The home page of mysterious auto start-up Faraday Future hints at its planned products.

Who or what is Faraday?

Like Nikola Tesla, the patron saint of battery-carmaker Tesla Motors, Michael Faraday was a pioneer in the fields of magnetism and electricity, and his name is now being used by another mysterious electric vehicle start-up, Faraday Future.

Emerging out of the blue, the company has set up shop in California and says it is looking to put up a new, $1 billion manufacturing plant But exactly where its money is coming from and what sort of cars it plans to build are far from clear.

“When creating our vehicles, we began with four wheels but we are re-envisioning everything else,” Faraday Future declares in a newly launched website. “With backgrounds in automotive, aerospace, biomedical, consumer electronics, and others, our rapidly growing engineering team brings a uniquely diverse approach to the future of mobility.”

Over the past decade, there’s been a burst of start-up activity like the auto industry hasn’t seen in decades, with most of those automotive wannabes focused on alternative powertrain technology. The vast majority have quickly folded, overwhelmed by the costs and technological challenges. But a rare few, notably Tesla, have actually gotten into production.

(Tesla beats forecast – still loses $75 mil in Q3. Click Here for the latest.)

Faraday claims to have 400 employees and is using its website to recruit more.

Whether Faraday will make it into that elite is far from certain. Indeed, exactly what Faraday is remains unclear. A spokeswoman reached by the Associated Press, Stacy Morris, would only say, “We’re in stealth mode where we’re not revealing ownership.” She added, “There’s a significant investor who wants the company to stand on its own merit before being associated” with it.”

Faraday was originally incorporated in the State of California in May 2014, according to the AP, as LeTV ENV Inc. That links it to a Beijing-based holding company owned by Jia Yueting, a man often referred to as the Chinese Steve Jobs.

The Asian billionaire has followed a similar path, until now focusing on smartphone and television technologies, but also planning to launch a new online store in the U.S. before the end of the year. Like Jobs, Yueting sees himself as a visionary who takes pride in “disrupting” traditional industries.

The now renamed Faraday Future apparently employs about 400, a number of them poached from Tesla – which itself has been hiring talent away from traditional automakers as well as tech giant Apple.

What little is known about Faraday’s plans is that it wants to produce an all-electric vehicle focused on the high end of the market – a broadly outlined business strategy that so far resembles Tesla’s. That Silicon Valley firm recently launched its Model X electric SUV, which will offer various version priced into the $100,000 range.

But where the Tesla Model X and Model S sedans visually resemble traditional automotive offerings, an image on the new Faraday website offers a silhouette of two decidedly different-looking vehicles, their bubble shapes looking more like something from a science fiction flick.

The Mercedes Concept IAA has moveable body panels to improve the vehicle's aerodynamics.

The closest to anything done by a traditional manufacturer might be two recent concept cars: the Mercedes-Benz Concept IAA introduced at the Frankfurt Motor Show in September, and the Toyota FCV Plus revealed at the recent Tokyo Motor Show.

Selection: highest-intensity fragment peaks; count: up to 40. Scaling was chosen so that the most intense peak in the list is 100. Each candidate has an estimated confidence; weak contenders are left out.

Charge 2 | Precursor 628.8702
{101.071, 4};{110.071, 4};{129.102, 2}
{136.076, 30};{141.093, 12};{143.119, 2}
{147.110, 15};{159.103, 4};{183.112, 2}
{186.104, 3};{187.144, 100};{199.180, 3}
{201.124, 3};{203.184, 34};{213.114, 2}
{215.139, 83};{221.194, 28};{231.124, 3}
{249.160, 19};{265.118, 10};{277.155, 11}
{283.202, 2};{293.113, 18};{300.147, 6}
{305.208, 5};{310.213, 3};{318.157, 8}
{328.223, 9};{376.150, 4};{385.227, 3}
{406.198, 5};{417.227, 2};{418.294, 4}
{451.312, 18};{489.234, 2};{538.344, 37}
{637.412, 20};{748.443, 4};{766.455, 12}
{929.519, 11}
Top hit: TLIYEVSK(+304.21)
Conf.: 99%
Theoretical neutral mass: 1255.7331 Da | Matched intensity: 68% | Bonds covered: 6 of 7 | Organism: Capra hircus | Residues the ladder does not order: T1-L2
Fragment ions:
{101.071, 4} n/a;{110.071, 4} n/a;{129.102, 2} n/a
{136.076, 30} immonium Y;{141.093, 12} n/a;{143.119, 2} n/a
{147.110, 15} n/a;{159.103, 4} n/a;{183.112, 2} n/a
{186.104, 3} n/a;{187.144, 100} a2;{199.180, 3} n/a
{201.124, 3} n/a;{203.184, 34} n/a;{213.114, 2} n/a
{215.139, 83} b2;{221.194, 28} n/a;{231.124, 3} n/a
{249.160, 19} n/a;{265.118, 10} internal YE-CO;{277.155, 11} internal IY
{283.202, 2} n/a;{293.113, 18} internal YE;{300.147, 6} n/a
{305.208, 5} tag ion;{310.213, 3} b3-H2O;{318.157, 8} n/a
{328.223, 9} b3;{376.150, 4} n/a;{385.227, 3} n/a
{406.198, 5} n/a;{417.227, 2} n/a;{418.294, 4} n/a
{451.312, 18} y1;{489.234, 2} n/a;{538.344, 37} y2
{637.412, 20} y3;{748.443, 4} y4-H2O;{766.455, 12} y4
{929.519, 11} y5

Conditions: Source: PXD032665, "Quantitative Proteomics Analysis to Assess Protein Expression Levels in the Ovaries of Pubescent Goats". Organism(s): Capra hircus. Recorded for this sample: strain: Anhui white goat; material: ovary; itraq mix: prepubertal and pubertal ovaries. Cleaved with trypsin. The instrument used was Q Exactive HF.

(Click Here for more on the radical Mercedes-Benz Concept IAA.)

“The FF Design team members have each been hand selected to create something that the world has never seen before,” the company’s website hints.

The exotic design and the battery-based drivetrain may be just the beginning of Faraday’s push to differentiate itself from traditional automotive manufacturers. Spokeswoman Morris mysteriously hints that, “People’s lives are changed by their mobile devices, the way that we interact. The car industry hasn’t caught up sufficiently. The car still feels like a place where you’re disconnected.”

The start-up apparently wants to move fast and could have its first car on the road by 2017. That might be a stretch considering it doesn’t even have a factory. But it says it is already working to fill that gap, with four states now in the running for what it says will be a $1 billion assembly plant.

(Toyota pushes design boundaries with FCV Plus. Click Here for a closer look.)

Faraday Future hasn’t completely broken from the rest of the auto industry, ironically. It is now operating out of a building in the Los Angeles suburb of Gardena that used to be the U.S. headquarters of Nissan before it moved to Nashville.

Nissan is one of the traditional industry’s most active proponents of both battery power and autonomous driving. Its Leaf model is the world’s best-selling EV and it is planning to add more models to the line-up in the coming years.

Nissan isn’t alone. General Motors has just launched a redesigned version of the Chevrolet Volt, and is readying a long-range pure battery-electric vehicle, the Chevy Volt. Indeed, there are dozens of new plug-based vehicles scheduled to reach market over the next five years, even though the segment is expected to grow only modestly in the coming years. Navigant Research estimates such products will account for just 468,000 sales in 2023, or 2.6% of the total U.S. new vehicle market.

Whether any of the start-ups, including Tesla, will be around then is far from certain, but Chinese entrepreneur Yueting appears to be willing to bet a billion or more he’ll find his niche.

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